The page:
And if Ernst were to characterize his first year in office, it may include the word “planning” somewhere. The city has adopted some $122 million in projects, including the $28 million Parks Master Plan last February, the $9.2 million short-term Bicycle and Pedestrian Plan in April, and then the $35 million Peachtree Creek Greenway Plan and $19.4 million Nancy Creek Watershed Plan in August.
“We got a lot of plans completed … which will all lead to greater things in the future,” he said. “The money is budgeted. But I’m not interested in just budgeting money … I’m looking forward to a lot more dirt flying this year … to transitioning from plans to actual action.”
Ernst praised the recent completion of Clack’s Corner, a 0.2-acre site in the Brookhaven Fields neighborhood. Park monument signs have been installed in front of numerous parks in recent months as well. Plans are good, but their costs continue to rise as time goes by.
“We’re also learning, too, that as the plans get older, the inflation increases … and it costs us more if we wait and do it year after year,” he said. At its leadership retreat in January, the council discussed with city staff the possibility of going into debt, including bond referendums, to help pay for projects.
Ernst boasts the council’s recent decision to take out a $5.7 million Georgia Environmental Finance Authority loan to purchase 33 acres of wooded property adjacent to PDK Airport with the promise to keep the land as an undeveloped green space. The 20-year loan with a 0.89 interest rate means the city, over two decades, will actually be paying $5.6 million – a savings of $100,000 – Ernst said.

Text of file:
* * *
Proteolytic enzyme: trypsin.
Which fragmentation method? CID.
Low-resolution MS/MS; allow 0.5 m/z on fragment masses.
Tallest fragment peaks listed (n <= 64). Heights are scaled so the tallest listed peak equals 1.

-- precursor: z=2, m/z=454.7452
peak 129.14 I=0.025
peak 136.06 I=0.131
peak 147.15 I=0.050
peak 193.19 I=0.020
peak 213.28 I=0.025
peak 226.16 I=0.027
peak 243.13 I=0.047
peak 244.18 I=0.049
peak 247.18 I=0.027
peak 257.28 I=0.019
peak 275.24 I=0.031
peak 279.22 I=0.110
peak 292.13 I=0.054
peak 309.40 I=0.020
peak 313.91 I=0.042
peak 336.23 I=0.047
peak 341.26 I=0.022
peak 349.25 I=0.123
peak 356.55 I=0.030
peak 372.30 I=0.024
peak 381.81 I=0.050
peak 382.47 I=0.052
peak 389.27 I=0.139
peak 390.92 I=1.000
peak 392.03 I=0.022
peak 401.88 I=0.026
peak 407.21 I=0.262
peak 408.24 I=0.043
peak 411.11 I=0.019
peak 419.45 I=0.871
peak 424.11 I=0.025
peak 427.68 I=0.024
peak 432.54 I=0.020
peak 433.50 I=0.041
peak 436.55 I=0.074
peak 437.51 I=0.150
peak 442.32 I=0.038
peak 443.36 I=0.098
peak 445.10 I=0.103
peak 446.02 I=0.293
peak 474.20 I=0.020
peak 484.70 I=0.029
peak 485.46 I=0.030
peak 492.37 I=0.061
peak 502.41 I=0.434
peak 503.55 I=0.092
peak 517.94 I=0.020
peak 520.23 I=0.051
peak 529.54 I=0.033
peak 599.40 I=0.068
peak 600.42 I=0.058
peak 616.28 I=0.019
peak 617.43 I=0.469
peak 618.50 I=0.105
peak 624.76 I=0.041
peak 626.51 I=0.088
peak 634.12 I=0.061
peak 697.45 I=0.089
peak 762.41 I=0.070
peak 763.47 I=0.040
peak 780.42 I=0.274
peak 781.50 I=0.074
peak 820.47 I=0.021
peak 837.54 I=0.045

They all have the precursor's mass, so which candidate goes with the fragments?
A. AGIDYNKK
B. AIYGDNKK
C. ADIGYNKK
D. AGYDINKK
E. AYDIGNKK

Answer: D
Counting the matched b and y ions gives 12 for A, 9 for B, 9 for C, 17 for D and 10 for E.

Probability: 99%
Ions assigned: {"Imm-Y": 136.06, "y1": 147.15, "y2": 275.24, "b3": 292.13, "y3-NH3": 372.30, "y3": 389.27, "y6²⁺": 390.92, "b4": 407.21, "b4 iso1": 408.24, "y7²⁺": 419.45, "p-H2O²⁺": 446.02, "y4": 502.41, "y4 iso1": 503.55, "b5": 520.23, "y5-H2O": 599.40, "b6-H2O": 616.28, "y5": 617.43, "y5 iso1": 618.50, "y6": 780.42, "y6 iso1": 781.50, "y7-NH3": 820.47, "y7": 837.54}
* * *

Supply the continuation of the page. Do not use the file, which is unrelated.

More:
“Taking 33 acres of forested land inside the perimeter and saving it is no small feat,” he said. “There have been developers … and plans all along for people to do something with that land.”
Ernst is proud of building bridges, too – literally. The city replaced pedestrian bridges at Murphey Candler Park and Briarwood Park last year. “I wanted to build bridges as mayor, but didn’t think I would be building as many actual bridges,” he said.
This year, the city is finishing up repairs to a foot bridge in Ashford Park. Ernst promised that bridge would be ready for the hundreds of runners to cross in this year’s Brookhaven Bolt, which is scheduled for May 20.
The city is about to undergo its zoning rewrite, a plan approved by the previous council, but the mayor postponed the rewrite until after residents could participate in studies of smaller areas, called Character Areas, to say what they want to see in their neighborhoods.
And, of course, there’s the controversial transit-oriented development proposed around MARTA’s station located on Peachtree Road. The project died in February after a year of contentious public meetings and months of rezoning delays. The city and developers could never agree on what kind of development would go into essentially a mostly empty parking lot, but Ernst has confidence something will eventually happen at the site.